“It’s hard to get any pipeline built, certainly in the near term. Again, it’s the cost, the capital that’s needed,” he commented. “They have talked and planned new pipelines from the Neuquen Basin running north to Brazil, running to the coast, to the Buenos Aires market. Pipelines have been talked about for years and years. Nothing has happened. And I don’t see, certainly not in the near term, any reason why that should change or why there should be any significant movement towards investment in a new pipeline. The country’s in a difficult place economically right now.”
Anjos also talked about the need to serve both domestic and export markets – and pointed out that the political transition that took place in late 2019 had complicated matters. “To build a gas export pipeline to Brazil, what you need is a clear long-term gas pricing policy that will provide foreseeability for new supply in order to grow total production. In addition, you need the expansion of domestic pipelines too. All this had progressed in 2019, but with the change of administration, it was mothballed,” he said.
(He was referring to the fact that incumbent President Mauricio Macri, a right-leaning figure who mostly favoured market-driven solutions, lost his bid for re-election to Alberto Fernandez, the representative of a more left-leaning and populist coalition, in late 2019).
Despite all the roadblocks facing development efforts in Vaca Muerta, Gonzalez said he expected Vaca Muerta gas production levels to show modest signs of recovery in the short term, following their 8.6% year-on-year decline to 4.35 bcf (123.2 mcm) per day in 2020.
“I think it is fair to say we will not see, at least from the gas side, a significant movement upwards,” he said. “But the production levels will definitely be higher than what we have seen in 2020, just because of the huge lack of investment in gas last year and in part of 2019.”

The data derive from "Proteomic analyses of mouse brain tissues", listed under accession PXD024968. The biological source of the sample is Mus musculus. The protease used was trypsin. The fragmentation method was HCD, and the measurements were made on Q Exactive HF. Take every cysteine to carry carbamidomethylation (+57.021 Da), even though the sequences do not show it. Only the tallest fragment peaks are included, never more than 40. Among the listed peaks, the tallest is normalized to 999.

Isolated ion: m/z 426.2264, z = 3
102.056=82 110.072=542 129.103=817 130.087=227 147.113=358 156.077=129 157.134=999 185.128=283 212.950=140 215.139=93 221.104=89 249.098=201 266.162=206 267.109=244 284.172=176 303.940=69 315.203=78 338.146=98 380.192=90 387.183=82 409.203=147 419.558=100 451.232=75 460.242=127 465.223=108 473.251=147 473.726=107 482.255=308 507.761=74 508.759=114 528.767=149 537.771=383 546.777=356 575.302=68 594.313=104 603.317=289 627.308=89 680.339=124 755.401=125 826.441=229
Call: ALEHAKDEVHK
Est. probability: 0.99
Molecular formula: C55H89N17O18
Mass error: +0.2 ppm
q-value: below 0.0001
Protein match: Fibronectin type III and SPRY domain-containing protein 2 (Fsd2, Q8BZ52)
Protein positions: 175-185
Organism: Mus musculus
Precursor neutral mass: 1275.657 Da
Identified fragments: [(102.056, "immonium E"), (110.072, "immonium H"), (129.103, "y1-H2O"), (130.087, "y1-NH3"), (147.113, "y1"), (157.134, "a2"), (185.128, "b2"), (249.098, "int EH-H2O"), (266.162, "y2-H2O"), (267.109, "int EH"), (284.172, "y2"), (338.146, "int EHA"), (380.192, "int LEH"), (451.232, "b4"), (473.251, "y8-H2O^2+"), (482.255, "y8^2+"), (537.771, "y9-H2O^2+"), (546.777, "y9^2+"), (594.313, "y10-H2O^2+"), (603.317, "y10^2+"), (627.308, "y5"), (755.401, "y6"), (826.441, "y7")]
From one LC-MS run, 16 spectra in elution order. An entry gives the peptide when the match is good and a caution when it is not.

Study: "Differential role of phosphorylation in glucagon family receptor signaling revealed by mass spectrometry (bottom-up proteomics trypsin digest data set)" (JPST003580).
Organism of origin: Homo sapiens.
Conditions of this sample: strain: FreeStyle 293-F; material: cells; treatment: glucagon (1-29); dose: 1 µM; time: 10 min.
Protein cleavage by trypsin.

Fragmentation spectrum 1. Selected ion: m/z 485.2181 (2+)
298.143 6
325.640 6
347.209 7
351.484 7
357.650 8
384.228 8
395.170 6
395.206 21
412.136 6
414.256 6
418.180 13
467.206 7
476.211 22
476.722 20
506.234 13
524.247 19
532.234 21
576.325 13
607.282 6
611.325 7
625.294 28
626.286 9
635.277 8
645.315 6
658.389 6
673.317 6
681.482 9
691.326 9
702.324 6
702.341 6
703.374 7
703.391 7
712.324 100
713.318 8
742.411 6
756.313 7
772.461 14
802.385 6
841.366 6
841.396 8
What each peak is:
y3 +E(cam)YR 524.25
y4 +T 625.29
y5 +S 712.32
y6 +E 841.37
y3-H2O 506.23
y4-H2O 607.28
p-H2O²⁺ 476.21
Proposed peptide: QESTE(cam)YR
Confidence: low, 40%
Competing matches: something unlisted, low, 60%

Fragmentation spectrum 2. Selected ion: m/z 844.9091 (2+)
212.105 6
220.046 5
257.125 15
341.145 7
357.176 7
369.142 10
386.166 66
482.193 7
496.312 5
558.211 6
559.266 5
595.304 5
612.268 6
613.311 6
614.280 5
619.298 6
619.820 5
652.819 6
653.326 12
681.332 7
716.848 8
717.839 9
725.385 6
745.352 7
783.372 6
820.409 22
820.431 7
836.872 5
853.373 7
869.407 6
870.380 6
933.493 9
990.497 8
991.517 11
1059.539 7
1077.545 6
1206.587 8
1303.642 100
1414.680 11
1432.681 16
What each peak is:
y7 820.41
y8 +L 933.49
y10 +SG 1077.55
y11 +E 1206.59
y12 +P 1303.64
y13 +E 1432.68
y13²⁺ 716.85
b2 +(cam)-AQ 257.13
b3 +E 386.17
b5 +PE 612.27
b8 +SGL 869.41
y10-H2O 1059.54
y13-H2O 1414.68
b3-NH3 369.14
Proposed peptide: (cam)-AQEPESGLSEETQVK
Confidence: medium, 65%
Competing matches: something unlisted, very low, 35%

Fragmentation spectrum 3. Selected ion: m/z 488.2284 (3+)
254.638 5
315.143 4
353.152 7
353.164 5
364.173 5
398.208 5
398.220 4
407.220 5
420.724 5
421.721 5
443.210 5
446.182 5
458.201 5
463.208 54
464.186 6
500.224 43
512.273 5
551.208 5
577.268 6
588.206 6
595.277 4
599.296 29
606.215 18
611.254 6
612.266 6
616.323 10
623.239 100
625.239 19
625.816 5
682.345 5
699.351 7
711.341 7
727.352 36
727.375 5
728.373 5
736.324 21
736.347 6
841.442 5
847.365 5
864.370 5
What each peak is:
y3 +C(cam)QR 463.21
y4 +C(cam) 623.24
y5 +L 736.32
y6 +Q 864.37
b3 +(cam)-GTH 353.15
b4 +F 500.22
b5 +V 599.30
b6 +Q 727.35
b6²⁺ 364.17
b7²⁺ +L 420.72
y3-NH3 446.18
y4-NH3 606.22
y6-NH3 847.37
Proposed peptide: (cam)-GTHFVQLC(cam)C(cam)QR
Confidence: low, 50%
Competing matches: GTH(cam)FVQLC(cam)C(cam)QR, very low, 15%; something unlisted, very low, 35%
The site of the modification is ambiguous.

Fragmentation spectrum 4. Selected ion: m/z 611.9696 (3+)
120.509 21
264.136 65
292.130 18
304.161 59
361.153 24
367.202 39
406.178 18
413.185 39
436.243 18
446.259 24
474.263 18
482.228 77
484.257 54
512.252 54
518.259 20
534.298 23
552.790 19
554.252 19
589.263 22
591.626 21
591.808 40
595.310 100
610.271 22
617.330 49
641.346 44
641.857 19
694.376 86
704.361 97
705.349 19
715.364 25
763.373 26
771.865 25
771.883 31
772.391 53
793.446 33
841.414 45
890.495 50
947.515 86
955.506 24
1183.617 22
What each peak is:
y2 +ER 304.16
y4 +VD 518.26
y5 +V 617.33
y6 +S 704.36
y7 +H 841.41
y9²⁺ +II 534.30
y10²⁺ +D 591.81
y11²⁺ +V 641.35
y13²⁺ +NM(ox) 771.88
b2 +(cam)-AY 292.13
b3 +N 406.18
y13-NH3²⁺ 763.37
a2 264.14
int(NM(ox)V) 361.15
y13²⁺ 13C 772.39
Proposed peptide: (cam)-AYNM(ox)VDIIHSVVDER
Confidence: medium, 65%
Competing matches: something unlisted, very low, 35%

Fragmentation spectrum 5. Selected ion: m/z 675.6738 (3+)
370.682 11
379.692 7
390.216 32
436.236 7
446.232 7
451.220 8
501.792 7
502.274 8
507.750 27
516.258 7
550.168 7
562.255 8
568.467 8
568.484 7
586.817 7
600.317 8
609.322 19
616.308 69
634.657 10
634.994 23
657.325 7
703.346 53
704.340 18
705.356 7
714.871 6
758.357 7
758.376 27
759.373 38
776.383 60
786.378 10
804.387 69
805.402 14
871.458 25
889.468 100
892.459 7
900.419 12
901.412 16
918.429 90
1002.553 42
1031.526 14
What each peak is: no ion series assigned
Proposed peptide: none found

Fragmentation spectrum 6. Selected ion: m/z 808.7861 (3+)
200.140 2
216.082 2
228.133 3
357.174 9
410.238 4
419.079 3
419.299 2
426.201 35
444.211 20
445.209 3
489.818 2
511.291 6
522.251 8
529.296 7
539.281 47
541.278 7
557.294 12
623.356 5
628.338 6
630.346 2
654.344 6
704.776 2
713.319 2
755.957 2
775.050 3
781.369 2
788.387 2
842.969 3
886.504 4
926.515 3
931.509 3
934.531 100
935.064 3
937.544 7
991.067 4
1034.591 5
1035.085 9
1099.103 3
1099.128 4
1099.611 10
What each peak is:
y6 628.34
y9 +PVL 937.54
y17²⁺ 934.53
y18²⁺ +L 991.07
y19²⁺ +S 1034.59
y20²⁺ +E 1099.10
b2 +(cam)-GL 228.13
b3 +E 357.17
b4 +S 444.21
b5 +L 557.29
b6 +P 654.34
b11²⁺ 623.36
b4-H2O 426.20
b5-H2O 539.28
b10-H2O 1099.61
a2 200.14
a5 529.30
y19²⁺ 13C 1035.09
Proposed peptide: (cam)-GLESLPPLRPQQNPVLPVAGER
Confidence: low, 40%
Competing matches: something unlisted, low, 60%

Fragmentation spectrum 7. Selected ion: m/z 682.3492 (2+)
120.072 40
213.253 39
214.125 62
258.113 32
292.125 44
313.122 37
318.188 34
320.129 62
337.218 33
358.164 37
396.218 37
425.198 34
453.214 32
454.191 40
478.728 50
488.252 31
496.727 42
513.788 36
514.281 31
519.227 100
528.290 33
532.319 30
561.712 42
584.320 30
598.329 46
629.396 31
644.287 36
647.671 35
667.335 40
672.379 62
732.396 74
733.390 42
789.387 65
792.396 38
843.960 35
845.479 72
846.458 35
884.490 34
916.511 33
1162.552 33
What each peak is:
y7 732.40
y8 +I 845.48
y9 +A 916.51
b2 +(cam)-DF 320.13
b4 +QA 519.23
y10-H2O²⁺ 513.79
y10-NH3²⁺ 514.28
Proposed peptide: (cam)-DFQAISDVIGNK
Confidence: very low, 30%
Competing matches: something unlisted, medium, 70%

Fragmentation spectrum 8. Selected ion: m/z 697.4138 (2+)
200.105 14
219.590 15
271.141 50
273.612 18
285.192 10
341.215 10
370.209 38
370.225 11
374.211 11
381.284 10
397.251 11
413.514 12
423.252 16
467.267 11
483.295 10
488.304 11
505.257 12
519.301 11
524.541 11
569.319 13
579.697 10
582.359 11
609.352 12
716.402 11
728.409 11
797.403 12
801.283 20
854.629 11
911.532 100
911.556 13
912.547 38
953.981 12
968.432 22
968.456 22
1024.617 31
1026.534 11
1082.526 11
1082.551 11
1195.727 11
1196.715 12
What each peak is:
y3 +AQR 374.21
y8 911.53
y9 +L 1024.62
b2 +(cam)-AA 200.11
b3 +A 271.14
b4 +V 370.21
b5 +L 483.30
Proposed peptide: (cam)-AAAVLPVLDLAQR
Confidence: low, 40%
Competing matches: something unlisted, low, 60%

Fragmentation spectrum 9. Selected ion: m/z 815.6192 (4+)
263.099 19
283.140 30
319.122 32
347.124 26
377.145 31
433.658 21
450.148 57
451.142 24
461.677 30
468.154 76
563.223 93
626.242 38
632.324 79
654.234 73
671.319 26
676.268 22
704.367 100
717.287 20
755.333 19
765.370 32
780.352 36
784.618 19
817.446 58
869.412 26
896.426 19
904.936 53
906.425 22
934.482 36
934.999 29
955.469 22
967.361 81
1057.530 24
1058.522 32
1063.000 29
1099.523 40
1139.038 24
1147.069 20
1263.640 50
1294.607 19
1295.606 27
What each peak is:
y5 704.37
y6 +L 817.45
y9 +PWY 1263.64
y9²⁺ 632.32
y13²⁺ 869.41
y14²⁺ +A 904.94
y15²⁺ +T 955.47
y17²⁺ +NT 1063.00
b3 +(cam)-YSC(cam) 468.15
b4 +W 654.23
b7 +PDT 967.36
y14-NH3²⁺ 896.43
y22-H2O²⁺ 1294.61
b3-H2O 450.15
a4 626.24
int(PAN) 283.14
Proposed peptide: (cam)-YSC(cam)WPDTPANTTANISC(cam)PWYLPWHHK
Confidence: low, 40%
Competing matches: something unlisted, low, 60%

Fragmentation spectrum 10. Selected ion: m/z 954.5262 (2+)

Gonzalez also indicated that he did not expect Argentina’s national oil company (NOC) YPF to spend the bulk of its proceeds from a proposed bond swap on Vaca Muerta gas development. The state-run company has succeeded in making some extra funds available by convincing holders of bonds due to mature in March 2021 to roll over their holdings for new securities with a later maturation date, he said, but it appears to be more focused on unconventional oil than on unconventional gas.
“YPF’s 2021 investment plan allocates $2.1bn to their upstream business, mostly focused on the Vaca Muerta. But the majority of the investment is actually going to be used in their shale oil projects – more specifically, to Loma Campana, to La Amarga Chica and to Bandurria Sur,” he told NewsBase.
He also explained, though, that YPF was likely to spend just enough on gas projects to meet the domestic supply quotas set by the government. “On the upside, there will also be a decent amount of investment, but it will only be enough investment to keep up with the production commitments agreed to in Plan Gas.Ar,” he commented, referring to the package of measures rolled out by Fernandez’s administration last November to support the domestic gas industry.